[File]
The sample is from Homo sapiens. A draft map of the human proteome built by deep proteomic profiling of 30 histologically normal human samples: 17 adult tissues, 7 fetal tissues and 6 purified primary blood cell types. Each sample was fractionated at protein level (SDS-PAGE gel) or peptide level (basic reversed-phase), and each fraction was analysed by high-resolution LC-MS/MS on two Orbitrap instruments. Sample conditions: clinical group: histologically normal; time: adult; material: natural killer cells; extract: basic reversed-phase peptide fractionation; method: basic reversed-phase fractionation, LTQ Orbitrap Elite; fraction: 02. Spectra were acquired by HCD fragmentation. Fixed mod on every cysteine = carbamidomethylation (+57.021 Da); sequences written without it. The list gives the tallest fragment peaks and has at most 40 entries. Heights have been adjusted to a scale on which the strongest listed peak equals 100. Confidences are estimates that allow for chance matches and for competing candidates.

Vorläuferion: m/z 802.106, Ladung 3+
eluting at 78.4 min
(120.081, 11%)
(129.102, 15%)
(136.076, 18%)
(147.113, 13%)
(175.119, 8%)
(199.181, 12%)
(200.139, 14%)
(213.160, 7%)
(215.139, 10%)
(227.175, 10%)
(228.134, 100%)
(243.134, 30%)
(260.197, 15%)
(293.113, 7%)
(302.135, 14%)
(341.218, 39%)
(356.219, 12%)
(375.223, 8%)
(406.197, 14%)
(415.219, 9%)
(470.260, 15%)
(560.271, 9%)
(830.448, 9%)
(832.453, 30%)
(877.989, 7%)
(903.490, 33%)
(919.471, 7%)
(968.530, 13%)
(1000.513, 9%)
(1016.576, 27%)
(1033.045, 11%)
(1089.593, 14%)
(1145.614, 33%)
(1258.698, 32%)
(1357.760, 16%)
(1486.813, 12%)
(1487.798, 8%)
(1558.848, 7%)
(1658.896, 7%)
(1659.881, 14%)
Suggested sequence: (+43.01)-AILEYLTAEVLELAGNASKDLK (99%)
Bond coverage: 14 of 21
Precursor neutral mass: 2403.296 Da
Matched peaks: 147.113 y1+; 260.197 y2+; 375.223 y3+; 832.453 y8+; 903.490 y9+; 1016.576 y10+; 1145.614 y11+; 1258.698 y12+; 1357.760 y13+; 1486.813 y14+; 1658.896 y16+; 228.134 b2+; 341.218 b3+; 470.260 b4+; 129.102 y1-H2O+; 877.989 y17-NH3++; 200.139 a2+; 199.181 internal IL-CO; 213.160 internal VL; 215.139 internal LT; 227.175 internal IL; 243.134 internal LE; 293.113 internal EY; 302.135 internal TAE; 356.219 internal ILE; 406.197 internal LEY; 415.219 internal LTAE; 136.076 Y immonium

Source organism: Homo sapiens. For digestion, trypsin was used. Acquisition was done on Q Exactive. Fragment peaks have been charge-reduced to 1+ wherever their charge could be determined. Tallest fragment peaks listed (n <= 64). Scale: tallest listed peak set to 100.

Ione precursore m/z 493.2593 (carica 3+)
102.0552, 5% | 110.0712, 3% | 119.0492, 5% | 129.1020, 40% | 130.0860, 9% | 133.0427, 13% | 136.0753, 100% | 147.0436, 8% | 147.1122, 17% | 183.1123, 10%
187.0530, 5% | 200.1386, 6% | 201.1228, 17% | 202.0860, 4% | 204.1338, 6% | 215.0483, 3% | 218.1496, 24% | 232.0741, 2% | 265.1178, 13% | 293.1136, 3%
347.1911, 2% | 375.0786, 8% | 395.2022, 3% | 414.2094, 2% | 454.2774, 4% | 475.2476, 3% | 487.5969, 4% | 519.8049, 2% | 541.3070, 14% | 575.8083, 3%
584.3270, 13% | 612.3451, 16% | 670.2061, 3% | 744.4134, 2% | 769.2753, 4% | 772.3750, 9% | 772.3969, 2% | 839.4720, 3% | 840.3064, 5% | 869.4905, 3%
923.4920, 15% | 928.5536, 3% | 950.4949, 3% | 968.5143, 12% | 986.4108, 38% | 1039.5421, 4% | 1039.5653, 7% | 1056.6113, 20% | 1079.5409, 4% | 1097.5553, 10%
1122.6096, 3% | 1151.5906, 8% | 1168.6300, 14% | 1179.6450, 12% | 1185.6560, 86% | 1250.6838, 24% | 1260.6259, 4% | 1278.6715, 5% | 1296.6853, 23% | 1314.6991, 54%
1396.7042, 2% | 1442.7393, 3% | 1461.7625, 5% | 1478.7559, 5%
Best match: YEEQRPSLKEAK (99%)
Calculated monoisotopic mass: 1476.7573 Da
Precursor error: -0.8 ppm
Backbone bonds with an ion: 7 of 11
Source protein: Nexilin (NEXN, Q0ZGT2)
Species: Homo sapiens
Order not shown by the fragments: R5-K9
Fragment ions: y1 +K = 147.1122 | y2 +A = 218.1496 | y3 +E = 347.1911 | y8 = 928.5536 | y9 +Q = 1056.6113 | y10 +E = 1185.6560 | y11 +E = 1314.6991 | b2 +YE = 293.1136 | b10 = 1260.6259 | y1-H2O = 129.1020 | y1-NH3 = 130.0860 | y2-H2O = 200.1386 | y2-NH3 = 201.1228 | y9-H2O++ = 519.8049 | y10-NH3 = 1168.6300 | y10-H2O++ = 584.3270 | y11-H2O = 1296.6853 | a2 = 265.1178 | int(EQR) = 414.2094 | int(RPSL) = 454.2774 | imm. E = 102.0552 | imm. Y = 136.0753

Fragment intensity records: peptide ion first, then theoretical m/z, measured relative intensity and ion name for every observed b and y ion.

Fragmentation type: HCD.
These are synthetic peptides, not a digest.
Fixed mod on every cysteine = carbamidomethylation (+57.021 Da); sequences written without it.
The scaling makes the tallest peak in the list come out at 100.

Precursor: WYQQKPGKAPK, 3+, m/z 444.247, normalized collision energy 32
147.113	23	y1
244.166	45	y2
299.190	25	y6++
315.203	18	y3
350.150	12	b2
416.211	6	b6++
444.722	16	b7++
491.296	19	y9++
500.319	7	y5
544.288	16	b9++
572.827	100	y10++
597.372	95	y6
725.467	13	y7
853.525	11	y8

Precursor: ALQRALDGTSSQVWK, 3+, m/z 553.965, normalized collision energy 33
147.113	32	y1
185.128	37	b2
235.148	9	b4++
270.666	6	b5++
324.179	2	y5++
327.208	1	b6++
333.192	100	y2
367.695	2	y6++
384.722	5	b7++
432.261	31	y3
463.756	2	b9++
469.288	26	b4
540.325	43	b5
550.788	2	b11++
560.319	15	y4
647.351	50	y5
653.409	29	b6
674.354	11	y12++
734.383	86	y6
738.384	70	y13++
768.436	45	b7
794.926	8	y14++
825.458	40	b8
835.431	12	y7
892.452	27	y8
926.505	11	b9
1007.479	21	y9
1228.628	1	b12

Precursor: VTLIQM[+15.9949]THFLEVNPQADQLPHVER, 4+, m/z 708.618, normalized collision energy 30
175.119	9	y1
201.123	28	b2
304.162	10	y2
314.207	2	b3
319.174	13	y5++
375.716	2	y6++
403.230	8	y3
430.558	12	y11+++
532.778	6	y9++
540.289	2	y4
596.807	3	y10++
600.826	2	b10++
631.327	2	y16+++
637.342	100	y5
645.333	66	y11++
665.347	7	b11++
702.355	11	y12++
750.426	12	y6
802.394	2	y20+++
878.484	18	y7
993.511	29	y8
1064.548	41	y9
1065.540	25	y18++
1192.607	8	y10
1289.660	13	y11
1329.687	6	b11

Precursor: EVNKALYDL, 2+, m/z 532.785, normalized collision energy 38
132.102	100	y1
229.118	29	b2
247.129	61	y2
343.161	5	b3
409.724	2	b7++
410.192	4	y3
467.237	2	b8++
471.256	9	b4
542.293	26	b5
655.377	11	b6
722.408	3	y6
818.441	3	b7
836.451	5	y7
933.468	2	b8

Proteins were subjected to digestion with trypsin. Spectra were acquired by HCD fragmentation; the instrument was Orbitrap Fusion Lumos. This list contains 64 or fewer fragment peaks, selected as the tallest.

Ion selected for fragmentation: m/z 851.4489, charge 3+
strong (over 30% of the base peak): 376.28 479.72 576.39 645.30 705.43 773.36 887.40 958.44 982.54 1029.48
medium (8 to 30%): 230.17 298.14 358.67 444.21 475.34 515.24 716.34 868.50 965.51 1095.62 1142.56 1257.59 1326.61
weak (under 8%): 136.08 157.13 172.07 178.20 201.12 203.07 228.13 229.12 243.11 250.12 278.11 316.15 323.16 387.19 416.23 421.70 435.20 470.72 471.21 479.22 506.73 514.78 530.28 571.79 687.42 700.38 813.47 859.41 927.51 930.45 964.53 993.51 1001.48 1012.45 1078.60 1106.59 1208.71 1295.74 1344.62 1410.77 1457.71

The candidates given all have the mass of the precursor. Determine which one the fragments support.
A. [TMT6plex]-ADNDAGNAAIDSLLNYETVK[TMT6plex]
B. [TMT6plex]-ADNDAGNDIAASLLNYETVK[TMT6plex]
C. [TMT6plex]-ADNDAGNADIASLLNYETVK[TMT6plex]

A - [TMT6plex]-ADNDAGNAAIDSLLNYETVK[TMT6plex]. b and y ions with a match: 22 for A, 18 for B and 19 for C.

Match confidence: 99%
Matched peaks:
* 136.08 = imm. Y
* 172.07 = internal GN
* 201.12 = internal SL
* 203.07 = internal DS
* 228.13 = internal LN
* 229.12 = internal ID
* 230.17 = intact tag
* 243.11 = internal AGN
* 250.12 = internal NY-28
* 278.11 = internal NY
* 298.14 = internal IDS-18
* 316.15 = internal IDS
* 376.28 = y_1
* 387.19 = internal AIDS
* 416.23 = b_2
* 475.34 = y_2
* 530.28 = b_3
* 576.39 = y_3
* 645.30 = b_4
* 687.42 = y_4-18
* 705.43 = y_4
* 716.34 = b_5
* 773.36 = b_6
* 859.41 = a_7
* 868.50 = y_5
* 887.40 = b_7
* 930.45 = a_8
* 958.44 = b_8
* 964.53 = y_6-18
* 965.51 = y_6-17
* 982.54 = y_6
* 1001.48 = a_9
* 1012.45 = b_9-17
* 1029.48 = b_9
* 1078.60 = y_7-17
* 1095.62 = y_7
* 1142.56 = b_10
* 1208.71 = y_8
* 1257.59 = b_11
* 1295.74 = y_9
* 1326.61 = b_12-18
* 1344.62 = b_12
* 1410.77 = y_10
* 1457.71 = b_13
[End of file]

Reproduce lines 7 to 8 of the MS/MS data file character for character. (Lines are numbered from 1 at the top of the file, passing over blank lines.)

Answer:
(147.113, 13%)
(175.119, 8%)